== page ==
The head of the Ansarullah delegation in the Geneva consultations says the Yemenis are being subjected to genocide, as the Saudi aggression continues against its impoverished southern neighbor.
“We have images of complete genocide being committed against the Yemeni people, we have practice of genocide against our people,” Hamza al-Houthi told Press TV's correspondent in Geneva.
He said there must be an immediate halt to the Saudi military campaign against Yemen, adding that the he and the members of his party have attended the talks in Geneva to expose the realities of the ongoing military aggressions against Yemen.
“Today, we held a press conference at the headquarters of the International Human Rights Council in order to send our message to the international community and the world regarding the true nature of this aggression and brutality being practiced against the people,” said the senior Ansarullah member.
"We stress that this aggression has resulted in the killing of thousands of innocent people. The aggression has also destroyed the country’s civilian structure, airports, hospitals; even refugee camps erected by the UN have been destroyed by the said raid," Houthi said.
"We have taken this opportunity to raise our voices to the world that this aggression must stop. The international community should do something to put a halt to this aggression," he added.
Answering a question on the possibility of a humanitarian truce during the holy month of Ramadan, he said this issue is being discussed upon a request by the UN Secretary General Ban Ki-moon.
He said nothing is clear yet, but consultations have been held on the implementation of a much-needed ceasefire.
Earlier in the day, a UN spokesman said Yemeni political factions have agreed to a humanitarian ceasefire during the holy fasting month of Ramadan.
“The parties of the Yemeni interlocutors with the United Nations agreed to declare a humanitarian truce with the beginning of the holy month of Ramadan,” Ahmad Fawzi, a UN spokesman, told Sputnik news, adding that the ceasefire is expected to be officially announced in the “coming hours.”
UN Secretary General Ban Ki-moon had earlier asked for a month-long humanitarian truce. In his address to the opening of Geneva negotiations on Monday, Ban said Ramadan could be a time for “reflection, harmony and reconciliation” in Yemen.
The UN-backed peace talks are expected to continue until Saturday. Yemeni political factions, including representatives of the Ansraullah, and members of the ousted government of the Abd Rabbuh Mansour Hadi are attending the talks.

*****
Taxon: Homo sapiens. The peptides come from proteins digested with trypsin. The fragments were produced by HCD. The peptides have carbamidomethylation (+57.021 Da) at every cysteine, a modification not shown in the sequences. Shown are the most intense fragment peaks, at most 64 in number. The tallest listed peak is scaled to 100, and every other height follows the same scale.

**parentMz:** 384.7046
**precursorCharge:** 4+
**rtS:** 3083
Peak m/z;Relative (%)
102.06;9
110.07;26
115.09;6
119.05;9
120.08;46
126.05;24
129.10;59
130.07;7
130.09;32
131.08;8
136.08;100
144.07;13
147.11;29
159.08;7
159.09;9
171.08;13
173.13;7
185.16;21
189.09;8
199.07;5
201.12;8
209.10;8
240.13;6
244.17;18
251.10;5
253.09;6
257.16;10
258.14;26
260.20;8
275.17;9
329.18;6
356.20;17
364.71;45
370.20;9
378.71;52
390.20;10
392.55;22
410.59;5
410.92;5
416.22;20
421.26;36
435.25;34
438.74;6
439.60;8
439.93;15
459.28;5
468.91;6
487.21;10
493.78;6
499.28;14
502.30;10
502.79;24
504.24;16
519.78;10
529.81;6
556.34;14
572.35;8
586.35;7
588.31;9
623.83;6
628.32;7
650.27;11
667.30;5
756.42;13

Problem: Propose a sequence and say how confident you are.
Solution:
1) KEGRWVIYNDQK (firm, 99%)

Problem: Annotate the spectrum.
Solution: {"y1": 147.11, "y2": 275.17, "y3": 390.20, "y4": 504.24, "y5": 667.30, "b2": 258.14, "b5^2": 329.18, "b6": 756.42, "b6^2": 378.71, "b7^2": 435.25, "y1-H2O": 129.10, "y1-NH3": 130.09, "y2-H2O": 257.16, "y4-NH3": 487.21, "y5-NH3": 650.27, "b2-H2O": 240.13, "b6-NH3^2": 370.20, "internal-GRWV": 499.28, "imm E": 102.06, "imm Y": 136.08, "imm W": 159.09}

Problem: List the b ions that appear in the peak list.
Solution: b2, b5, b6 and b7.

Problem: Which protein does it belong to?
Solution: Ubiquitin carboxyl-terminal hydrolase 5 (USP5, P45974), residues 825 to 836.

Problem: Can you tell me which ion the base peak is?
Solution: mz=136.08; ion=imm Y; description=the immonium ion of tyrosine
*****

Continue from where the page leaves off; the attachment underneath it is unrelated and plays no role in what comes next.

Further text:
Houthi delegation delayed at UN panel
Meanwhile, a Yemeni delegation has been kept out of a high-profile United Nations panel discussion on the situation of human rights in the Arab country, Press TV reports.
A delegation representing Ansarullah movement failed to attend a panel discussion entitled “The Human Rights Situation in Yemen and UN Responsibility” on the sidelines of the 29th Human Rights Council session on Thursday
The meeting was supposed to hear a speech by Hamza al-Houthi who reportedly planned to bring up the plight of millions of Yemenis who have been victims of Saudi aggression on Yemen.
However, Hamza al-Houthi and his aides were delayed after a delegate from the UN special envoy reportedly arrived at the hotel they were residing.
The Yemeni delegation was delayed for the second time at the security gate of the UN as they didn't have their passports with them. The security guards allowed the Yemenis only after the conference was over and this came after members of the delegation showed copies of their passports.
Reports said that Houthi decided to address the media outside the conference room, showing them pictures of Yemeni civilians killed with illegal weapons like phosphorous and cluster bombs in the Saudi airstrike.
The delay was interpreted by some Ansarullah aides and media staff as a deliberate attempt to sabotage the panel and stop the English-speaking media from hearing what Hamza al-Houthi had to say.
The senior Ansarullah leader only speaks in Arabic and he does not have an official translator with him.
If the UN panel had taken place the international media could have listened to his comments through English and French translators provided by the UN.
The fugitive president is currently in Saudi Arabia, where he has been supporting the kingdom’s three-month-long aggression against Yemen.
Riyadh started its military campaign against the Arabian Peninsula nation on March 26 – without a UN mandate – in an attempt to weaken the Ansarullah and bring Hadi back to power.
The United Nations says at least 2,600 people have been killed and 11,000 others wounded due to the conflict in Yemen since March 19.
UN Human Rights spokesman Rupert Colville said on June 16 that at least 1,412 civilians, including 210 women, have been killed and a further 3,423 injured since March 26.